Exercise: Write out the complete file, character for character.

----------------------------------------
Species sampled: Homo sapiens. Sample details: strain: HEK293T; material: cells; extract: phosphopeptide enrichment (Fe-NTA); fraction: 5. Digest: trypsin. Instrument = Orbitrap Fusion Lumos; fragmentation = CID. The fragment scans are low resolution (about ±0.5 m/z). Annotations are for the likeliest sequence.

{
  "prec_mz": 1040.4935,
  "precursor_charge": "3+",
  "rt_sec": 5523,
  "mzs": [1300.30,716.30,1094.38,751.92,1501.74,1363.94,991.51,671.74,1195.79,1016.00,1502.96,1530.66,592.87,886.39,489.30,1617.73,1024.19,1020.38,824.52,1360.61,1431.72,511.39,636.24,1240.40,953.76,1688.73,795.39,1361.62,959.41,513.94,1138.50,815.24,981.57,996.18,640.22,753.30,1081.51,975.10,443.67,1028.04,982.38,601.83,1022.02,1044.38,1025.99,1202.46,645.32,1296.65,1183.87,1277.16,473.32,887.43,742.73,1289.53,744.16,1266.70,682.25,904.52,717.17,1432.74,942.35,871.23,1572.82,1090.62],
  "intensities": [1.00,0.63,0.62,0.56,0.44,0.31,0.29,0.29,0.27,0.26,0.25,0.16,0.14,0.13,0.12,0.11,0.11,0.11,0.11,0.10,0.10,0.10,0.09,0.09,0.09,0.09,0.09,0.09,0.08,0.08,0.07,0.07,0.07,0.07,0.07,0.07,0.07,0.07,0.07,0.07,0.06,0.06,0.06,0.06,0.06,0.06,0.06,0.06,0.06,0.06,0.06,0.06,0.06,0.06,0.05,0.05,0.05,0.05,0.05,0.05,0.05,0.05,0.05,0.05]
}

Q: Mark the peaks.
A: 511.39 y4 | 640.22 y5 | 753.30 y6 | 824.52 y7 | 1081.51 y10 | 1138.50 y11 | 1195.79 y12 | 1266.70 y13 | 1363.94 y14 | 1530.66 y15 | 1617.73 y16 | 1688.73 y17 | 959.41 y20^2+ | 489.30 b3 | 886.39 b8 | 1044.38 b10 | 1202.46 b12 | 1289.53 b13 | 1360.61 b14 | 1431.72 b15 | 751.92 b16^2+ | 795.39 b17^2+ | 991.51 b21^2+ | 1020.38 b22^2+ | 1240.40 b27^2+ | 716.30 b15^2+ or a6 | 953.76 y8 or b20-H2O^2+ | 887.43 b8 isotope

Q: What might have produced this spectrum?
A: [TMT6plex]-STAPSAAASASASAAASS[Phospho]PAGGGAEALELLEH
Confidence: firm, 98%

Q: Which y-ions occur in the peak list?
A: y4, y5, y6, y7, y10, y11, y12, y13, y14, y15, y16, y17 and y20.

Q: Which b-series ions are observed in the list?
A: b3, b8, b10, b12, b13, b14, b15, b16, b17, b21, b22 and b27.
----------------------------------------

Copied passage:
Species sampled: Homo sapiens. Sample details: strain: HEK293T; material: cells; extract: phosphopeptide enrichment (Fe-NTA); fraction: 5. Digest: trypsin. Instrument = Orbitrap Fusion Lumos; fragmentation = CID. The fragment scans are low resolution (about ±0.5 m/z). Annotations are for the likeliest sequence.

{
  "prec_mz": 1040.4935,
  "precursor_charge": "3+",
  "rt_sec": 5523,
  "mzs": [1300.30,716.30,1094.38,751.92,1501.74,1363.94,991.51,671.74,1195.79,1016.00,1502.96,1530.66,592.87,886.39,489.30,1617.73,1024.19,1020.38,824.52,1360.61,1431.72,511.39,636.24,1240.40,953.76,1688.73,795.39,1361.62,959.41,513.94,1138.50,815.24,981.57,996.18,640.22,753.30,1081.51,975.10,443.67,1028.04,982.38,601.83,1022.02,1044.38,1025.99,1202.46,645.32,1296.65,1183.87,1277.16,473.32,887.43,742.73,1289.53,744.16,1266.70,682.25,904.52,717.17,1432.74,942.35,871.23,1572.82,1090.62],
  "intensities": [1.00,0.63,0.62,0.56,0.44,0.31,0.29,0.29,0.27,0.26,0.25,0.16,0.14,0.13,0.12,0.11,0.11,0.11,0.11,0.10,0.10,0.10,0.09,0.09,0.09,0.09,0.09,0.09,0.08,0.08,0.07,0.07,0.07,0.07,0.07,0.07,0.07,0.07,0.07,0.07,0.06,0.06,0.06,0.06,0.06,0.06,0.06,0.06,0.06,0.06,0.06,0.06,0.06,0.06,0.05,0.05,0.05,0.05,0.05,0.05,0.05,0.05,0.05,0.05]
}

Q: Mark the peaks.
A: 511.39 y4 | 640.22 y5 | 753.30 y6 | 824.52 y7 | 1081.51 y10 | 1138.50 y11 | 1195.79 y12 | 1266.70 y13 | 1363.94 y14 | 1530.66 y15 | 1617.73 y16 | 1688.73 y17 | 959.41 y20^2+ | 489.30 b3 | 886.39 b8 | 1044.38 b10 | 1202.46 b12 | 1289.53 b13 | 1360.61 b14 | 1431.72 b15 | 751.92 b16^2+ | 795.39 b17^2+ | 991.51 b21^2+ | 1020.38 b22^2+ | 1240.40 b27^2+ | 716.30 b15^2+ or a6 | 953.76 y8 or b20-H2O^2+ | 887.43 b8 isotope

Q: What might have produced this spectrum?
A: [TMT6plex]-STAPSAAASASASAAASS[Phospho]PAGGGAEALELLEH
Confidence: firm, 98%

Q: Which y-ions occur in the peak list?
A: y4, y5, y6, y7, y10, y11, y12, y13, y14, y15, y16, y17 and y20.

Q: Which b-series ions are observed in the list?
A: b3, b8, b10, b12, b13, b14, b15, b16, b17, b21, b22 and b27.